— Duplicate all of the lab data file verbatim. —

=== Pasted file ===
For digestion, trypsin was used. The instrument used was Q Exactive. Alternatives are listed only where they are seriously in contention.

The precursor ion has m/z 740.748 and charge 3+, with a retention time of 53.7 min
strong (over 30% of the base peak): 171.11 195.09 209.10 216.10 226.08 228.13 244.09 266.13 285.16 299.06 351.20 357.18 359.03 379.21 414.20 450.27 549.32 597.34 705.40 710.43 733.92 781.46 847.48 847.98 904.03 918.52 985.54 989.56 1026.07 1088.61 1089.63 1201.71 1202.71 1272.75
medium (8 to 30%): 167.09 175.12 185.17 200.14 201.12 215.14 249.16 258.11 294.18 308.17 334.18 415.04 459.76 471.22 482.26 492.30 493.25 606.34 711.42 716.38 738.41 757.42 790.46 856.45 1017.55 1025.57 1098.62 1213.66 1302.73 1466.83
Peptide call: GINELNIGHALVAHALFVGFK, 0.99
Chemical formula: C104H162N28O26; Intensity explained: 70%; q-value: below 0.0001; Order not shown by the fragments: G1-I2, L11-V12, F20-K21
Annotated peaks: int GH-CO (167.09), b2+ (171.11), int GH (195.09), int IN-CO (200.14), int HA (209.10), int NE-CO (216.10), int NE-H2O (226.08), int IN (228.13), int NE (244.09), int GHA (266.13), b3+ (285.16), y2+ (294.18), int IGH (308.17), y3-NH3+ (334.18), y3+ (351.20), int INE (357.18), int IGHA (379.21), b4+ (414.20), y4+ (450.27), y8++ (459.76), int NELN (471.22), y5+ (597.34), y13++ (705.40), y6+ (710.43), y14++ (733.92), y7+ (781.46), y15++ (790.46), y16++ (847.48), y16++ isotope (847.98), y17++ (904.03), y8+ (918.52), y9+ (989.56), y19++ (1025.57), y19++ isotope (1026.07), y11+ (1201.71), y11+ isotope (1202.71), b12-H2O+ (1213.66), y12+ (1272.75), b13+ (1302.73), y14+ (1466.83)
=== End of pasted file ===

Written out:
For digestion, trypsin was used. The instrument used was Q Exactive. Alternatives are listed only where they are seriously in contention.

The precursor ion has m/z 740.748 and charge 3+, with a retention time of 53.7 min
strong (over 30% of the base peak): 171.11 195.09 209.10 216.10 226.08 228.13 244.09 266.13 285.16 299.06 351.20 357.18 359.03 379.21 414.20 450.27 549.32 597.34 705.40 710.43 733.92 781.46 847.48 847.98 904.03 918.52 985.54 989.56 1026.07 1088.61 1089.63 1201.71 1202.71 1272.75
medium (8 to 30%): 167.09 175.12 185.17 200.14 201.12 215.14 249.16 258.11 294.18 308.17 334.18 415.04 459.76 471.22 482.26 492.30 493.25 606.34 711.42 716.38 738.41 757.42 790.46 856.45 1017.55 1025.57 1098.62 1213.66 1302.73 1466.83
Peptide call: GINELNIGHALVAHALFVGFK, 0.99
Chemical formula: C104H162N28O26; Intensity explained: 70%; q-value: below 0.0001; Order not shown by the fragments: G1-I2, L11-V12, F20-K21
Annotated peaks: int GH-CO (167.09), b2+ (171.11), int GH (195.09), int IN-CO (200.14), int HA (209.10), int NE-CO (216.10), int NE-H2O (226.08), int IN (228.13), int NE (244.09), int GHA (266.13), b3+ (285.16), y2+ (294.18), int IGH (308.17), y3-NH3+ (334.18), y3+ (351.20), int INE (357.18), int IGHA (379.21), b4+ (414.20), y4+ (450.27), y8++ (459.76), int NELN (471.22), y5+ (597.34), y13++ (705.40), y6+ (710.43), y14++ (733.92), y7+ (781.46), y15++ (790.46), y16++ (847.48), y16++ isotope (847.98), y17++ (904.03), y8+ (918.52), y9+ (989.56), y19++ (1025.57), y19++ isotope (1026.07), y11+ (1201.71), y11+ isotope (1202.71), b12-H2O+ (1213.66), y12+ (1272.75), b13+ (1302.73), y14+ (1466.83)